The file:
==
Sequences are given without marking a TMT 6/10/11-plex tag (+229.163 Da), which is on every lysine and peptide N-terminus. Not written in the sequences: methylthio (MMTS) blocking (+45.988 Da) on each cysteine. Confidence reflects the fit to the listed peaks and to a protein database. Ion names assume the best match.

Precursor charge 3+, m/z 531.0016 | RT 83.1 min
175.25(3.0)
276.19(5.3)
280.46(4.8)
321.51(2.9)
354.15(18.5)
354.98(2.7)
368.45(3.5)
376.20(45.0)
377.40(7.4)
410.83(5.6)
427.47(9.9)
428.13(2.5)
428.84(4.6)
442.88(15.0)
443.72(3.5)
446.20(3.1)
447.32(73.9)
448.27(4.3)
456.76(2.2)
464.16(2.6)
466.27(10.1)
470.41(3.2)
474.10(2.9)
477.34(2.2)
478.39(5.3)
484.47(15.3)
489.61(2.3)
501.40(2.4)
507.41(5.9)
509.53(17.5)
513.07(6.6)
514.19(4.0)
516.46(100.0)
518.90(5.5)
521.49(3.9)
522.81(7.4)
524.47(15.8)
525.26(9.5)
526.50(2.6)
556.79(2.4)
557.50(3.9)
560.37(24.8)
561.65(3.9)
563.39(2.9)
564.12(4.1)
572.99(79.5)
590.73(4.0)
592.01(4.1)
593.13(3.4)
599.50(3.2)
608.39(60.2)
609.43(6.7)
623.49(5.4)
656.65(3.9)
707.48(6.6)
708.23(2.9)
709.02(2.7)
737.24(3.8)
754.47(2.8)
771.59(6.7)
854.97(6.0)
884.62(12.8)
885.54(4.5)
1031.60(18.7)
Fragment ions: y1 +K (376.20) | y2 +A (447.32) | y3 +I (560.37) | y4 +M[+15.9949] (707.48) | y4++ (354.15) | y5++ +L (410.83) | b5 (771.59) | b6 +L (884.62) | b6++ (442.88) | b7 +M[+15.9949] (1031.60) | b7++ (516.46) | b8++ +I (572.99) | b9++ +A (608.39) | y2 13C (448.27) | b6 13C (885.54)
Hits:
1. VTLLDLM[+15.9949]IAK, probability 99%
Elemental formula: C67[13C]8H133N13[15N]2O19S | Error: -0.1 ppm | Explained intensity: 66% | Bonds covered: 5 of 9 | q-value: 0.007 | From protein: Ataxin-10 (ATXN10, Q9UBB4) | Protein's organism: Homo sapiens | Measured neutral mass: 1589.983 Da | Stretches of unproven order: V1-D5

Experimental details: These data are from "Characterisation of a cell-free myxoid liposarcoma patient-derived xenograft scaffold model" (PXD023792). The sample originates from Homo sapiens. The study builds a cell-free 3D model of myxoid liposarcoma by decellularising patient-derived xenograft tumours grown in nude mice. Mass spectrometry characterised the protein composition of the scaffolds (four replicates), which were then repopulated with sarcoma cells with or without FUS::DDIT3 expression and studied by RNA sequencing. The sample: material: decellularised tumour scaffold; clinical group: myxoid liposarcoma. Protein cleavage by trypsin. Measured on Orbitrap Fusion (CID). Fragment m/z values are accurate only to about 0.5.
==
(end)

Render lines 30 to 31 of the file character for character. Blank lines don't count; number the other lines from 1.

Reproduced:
501.40(2.4)
507.41(5.9)